What the doctor may do

  • Distinguish keloids from hypertrophic scars which do not usually require treatment since they usually heal after 6 - 24 months.
  • Treat keloids with intralesional steroid injections, liquid nitrogen, x-ray therapy or mechanical pressure. Keloids are usually not excised because they usually recur larger. If excision is attempted, intralesional steroid injections are usually given to reduce the likelihood of recurrence but very often, this fails, as well.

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KERATOACANTHOMA

The keratoacanthoma is a rapidly enlarging growth, most commonly seen in the elderly. Despite the rapid growth, keratoacanthomas are benign (non-cancerous).

    Cause
    Keratoacanthomas arise from the cells of the hair follicle. The cause is uncertain but the following factors may play a role:

  • Exposure to the sun - keratoacanthomas usually occur on sun-exposed skin.
  • Immunosuppression - keratoacanthomas are more common in those taking immunosuppressive drugs.
  • Exposure to tars.

    Symptoms

  • Begins as a small dome-shaped bump which enlarges rapidly and developes a central depression filled with keratin. It resembles a small volcano because of the central crater and sloping sides.
  • Usually occurs singly.
  • Grows rapidly for 6 weeks, remains the same for 6 weeks and then regresses and heals over the next 6 weeks, leaving a pitted scar.

      Karetoacanthoma.
    Click on image for larger view

    What you can do

  • You should consult a doctor as squamous cell cancer needs to be ruled out.

    What the doctor may do

  • Confirm the diagnosis. A biopsy is usually performed to exclude squamous cell cancer.
  • Treat with 5-fluorouracil, intralesional steroid injections, oral isotretinoin, (an oral retinoid), X-ray therapy, electrosurgery and curettage, liquid nitrogen or surgical excision.
  • Do nothing and allow it to heal on its own. It may take 2 - 6 months to as long as a year.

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KERATOLYSIS EXFOLIATIVA

This is a common condition that causes the skin on the palms and sometimes the feet to peel.

    Cause

  • A superficial form of pompholyx.

    Symptoms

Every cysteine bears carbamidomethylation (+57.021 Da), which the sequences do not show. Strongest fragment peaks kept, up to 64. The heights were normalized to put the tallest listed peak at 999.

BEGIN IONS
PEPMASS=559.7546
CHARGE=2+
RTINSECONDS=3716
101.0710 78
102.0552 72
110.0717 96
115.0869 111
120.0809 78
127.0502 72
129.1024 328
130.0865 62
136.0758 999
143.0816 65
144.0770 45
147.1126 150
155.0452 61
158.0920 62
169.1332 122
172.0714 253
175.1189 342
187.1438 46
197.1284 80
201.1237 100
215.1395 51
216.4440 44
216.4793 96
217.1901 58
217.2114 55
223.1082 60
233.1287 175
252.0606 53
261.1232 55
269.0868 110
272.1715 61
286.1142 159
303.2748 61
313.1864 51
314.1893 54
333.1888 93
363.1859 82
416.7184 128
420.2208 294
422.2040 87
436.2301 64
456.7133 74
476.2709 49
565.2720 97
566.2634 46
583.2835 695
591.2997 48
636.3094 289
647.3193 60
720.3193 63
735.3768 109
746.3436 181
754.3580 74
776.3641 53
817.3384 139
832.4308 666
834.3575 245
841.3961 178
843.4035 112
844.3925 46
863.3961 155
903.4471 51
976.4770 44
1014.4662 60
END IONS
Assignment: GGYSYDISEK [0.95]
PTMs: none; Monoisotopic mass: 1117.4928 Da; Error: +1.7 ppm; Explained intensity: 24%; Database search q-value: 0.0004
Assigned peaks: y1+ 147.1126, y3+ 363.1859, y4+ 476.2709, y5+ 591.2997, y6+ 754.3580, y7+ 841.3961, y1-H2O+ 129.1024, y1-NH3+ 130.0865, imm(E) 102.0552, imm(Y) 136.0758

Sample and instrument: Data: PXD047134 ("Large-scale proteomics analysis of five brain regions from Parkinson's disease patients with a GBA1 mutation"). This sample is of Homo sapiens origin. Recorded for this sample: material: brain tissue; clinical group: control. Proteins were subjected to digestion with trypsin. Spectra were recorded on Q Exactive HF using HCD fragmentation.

• The blisters are superficial, multiple and dry up easily such that all that can be seen are air-filled spaces. Patients usually complain of the skin peeling and often cannot resist the temptation to peel off the peeling skin.

      Keratolysis exfoliativa.
    Click on image for larger view

    Aggravating factors

  • Contact with soaps and water.
  • Hand or feet hyperhidrosis (sweaty palms and soles).

    What you can do

  • Consult a doctor to confirm the diagnosis.
  • Reduce contact with water and soaps.
  • Apply handcreams regularly.

    What the doctor may do

  • Confirm the diagnosis.
  • Counsel you on how to care for the skin.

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KERATOSIS PILARIS

Keratosis pilaris is a common disorder affecting the outer parts of the upper arms and occasionally, the back of the forearms and front of the legs. It usually appears during childhood and is most prominent during the teens. Keratosis pilaris improves with age. Lichen spinulosus is probably a variant of keratosis pilaris where the papules are more spiny.

    Cause

  • Obstruction of the hair follicles (skin pores) by keratin (horny) plugs.
  • The tendency is often inherited and other family members are often affected.
     
    Aggravating factors
  • Winters.
  • Over-drying of the skin.

    Symptoms

  • Horny plugs on the upper arms, thighs and buttocks. The affected area feels rough.
  • Occasionally, a rare variety called keratosis pilaris atrophicans or ulerythema oophoryogenes affects the face causing worm-like areas of skin atrophy (thinning) or loss of the eyebrow hair.
  • Ichthyosis and atopic dermatitis may be present.
      Lichen spinulosus, a form of keratosis pilaris.
    Click on image for larger view
    What you can do
  • Do nothing if the condition does not bother you since it usually improves with age.
  • Use abrasive scrubs or an abrasive polyester sponge to gently rub the skin.
  • Moisturise the skin regularly, especially when abrasive treatment is used or when kin is dry or the humidity is low (eg., during winter).

    What the doctor may do

  • Prescribe keratolytics (keratin softening agents).
  • Prescribe topical tretinoin (vitamin A acid).